Yûya Yagira as Akira
Ayu Kitaura as Kyoko
Hiei Kimura as Shigeru
Momoko Shimizu as Yuki
Hanae Kan as Saki
You as Keiko
This low-budget indie from Japan makes a strong statement on neglecting your kids via a heartbreaking tale that seems too real for comfort. Despite many enjoyable scenes, the tragedy that befalls these kids as their situation worsens makes it too much of a downer to be fully enjoyed.
A single mother has kept three of her four children-all from different fathers–a secret from the outside world. When she abandons them, the eldest boy Akira (Yuya Yagira) is forced to fend for himself, trying to find money and food while keeping the family together.
Based on a real event, Hirokazu Kore-eda’s Nobody Knows is an amazing little movie that starts out as an indie family drama but evolves into a very different type of coming-of-age story. At the center of it is the young boy Akira who is forced to grow up quicker than normal due to his mother’s inability to own up to her own responsibilities.
As the movie opens, we’re introduced to Keiko, played by Japanese television personality You, as she moves into a small apartment in a Tokyo complex with her son Akira. She actually has three other children, but she’s so afraid that no one will rent an apartment to a woman with four kids and no husband. She sneaks the two younger kids in via the luggage and brings in her older daughter Kyoko under cover of nighttime. Akira is allowed to come and go, but he is never sent to school, while his younger siblings are never even allowed outside the apartment in fear that others may discover Keiko’s secret. Despite the restrictions, it’s a close-knit family who enjoy each other’s company and the kids are used to their mother “working” late and coming home drunk. In essence, Keiko acts more childlike than her kids, leaving Akira and Kyoko to take care of many of the household responsibilities.
After disappearing for a few days, Keiko returns and tells the kids that she will be going away for a while. She leaves them with some money, but a week turns to a month and after the money and food run out, their electricity and water is turned off. Akira doesn’t want the younger kids thinking their mother has abandoned them, but Kyoko is less forgiving and gets more and more angry about their wayward mother. Akira does what he can, tracking down the fathers of his siblings, hoping that one of them will take responsibility for the kids, but he’s barely even able to get a hand-out from them. Akira eventually decides that his brother and sisters can’t remain a secret and they venture outside, where they befriend a teen girl with her own family problems.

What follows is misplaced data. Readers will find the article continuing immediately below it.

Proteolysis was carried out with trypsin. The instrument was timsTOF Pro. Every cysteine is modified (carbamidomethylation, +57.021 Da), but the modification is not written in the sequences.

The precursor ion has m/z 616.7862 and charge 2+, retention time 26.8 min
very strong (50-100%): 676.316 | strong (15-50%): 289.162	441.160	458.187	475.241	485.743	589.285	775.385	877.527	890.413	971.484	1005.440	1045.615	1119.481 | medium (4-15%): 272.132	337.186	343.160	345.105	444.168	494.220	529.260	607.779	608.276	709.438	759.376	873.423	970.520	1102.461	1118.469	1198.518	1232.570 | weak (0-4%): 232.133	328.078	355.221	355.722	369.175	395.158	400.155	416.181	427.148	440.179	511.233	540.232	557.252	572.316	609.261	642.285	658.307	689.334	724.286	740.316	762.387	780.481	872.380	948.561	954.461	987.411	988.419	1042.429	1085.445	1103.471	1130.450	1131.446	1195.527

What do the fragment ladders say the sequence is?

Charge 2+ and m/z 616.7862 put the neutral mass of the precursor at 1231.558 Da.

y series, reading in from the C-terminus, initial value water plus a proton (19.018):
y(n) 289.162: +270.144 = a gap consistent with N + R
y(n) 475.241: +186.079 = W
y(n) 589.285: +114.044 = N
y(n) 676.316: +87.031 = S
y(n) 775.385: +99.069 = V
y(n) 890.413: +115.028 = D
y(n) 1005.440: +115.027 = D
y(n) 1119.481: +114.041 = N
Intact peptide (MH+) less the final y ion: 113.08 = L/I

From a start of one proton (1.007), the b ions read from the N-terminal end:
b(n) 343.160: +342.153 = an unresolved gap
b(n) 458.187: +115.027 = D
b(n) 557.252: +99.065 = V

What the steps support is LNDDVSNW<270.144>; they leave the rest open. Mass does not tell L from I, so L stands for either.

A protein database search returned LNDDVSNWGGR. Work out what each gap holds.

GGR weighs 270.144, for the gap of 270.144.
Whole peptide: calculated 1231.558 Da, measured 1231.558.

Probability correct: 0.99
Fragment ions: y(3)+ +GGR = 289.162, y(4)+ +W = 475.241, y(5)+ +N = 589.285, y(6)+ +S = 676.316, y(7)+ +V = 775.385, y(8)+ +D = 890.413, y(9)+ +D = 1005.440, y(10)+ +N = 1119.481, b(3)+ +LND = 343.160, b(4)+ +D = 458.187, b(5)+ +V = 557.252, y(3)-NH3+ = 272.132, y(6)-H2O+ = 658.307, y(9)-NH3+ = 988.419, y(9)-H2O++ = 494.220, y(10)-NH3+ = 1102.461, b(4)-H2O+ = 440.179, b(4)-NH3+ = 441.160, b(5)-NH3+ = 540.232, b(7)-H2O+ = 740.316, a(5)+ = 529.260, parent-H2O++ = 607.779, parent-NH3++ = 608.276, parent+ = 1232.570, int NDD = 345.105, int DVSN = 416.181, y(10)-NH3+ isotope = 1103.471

As you watch Nobody Knows, it’s hard not to get caught up in the tragedy of these kids suffering from the neglect of an irresponsible mother, because it all seems very real, almost like a documentary. The physical transformation of the kids throughout the movie is jarring, since Kore-eda chose to film it in sequential order over an extended period of time. It’s method acting to the nth degree as the kids lose weight, their hair grows long and they become more and more unkempt.
Yuya Yagira shows himself to be an amazing young actor, exuding an incredible maturity while trying to deal with situations that go beyond anything one his age must deal with. His subdued performance makes Akira’s plight even sadder, since he’s clearly a boy who never had a chance to have a childhood. Hanae Kan, the veteran of the troupe, is also great as the girl who befriends Akira but ends up having to do unscrupulous things to earn money to help him. The youngest kids are both adorable. You can’t help but smile when they’re on screen, especially when the youngest girl Yuki chooses to wear these squeaky sneakers as her brother tries to sneak her out into the real world as a birthday present. The fact that the majority of the cast make their acting debuts with Nobody Knows is highly impressive, although the kids don’t necessarily act as much as just be kids. It’s different from many American dramas in that it doesn’t feel scripted; all of the dialogue seems very natural, almost as if it was improvised.
Nobody Knows shows a great cross-section of Japanese living through the eyes of its youngest citizens, but it’s tough to watch the conditions these kids are forced to endure. Obviously, Kore-eda wanted to put the kids through a lot of different situations, but something about the way the movie was shot and edited kept him from realizing that the movie is far too long for what it is. More than a few segments could have easily been cut, like when Akira befriends some local boys who only want to use his apartment to escape from grown-ups. You also wonder why no one bothers to check in on them, especially since the clerks down at the supermarket know something is wrong as soon as they keep showing up to get leftovers. The pop ballad during the film’s end sequence also seemed ill-placed and inappropriate.
The Bottom Line:
Interesting ideas and fine young talent makes this sublime human drama a truly unique experience. The long length, slow pace and tragic premise will not make this a film for everyone, but it is original, powerful and ultimately unforgettable.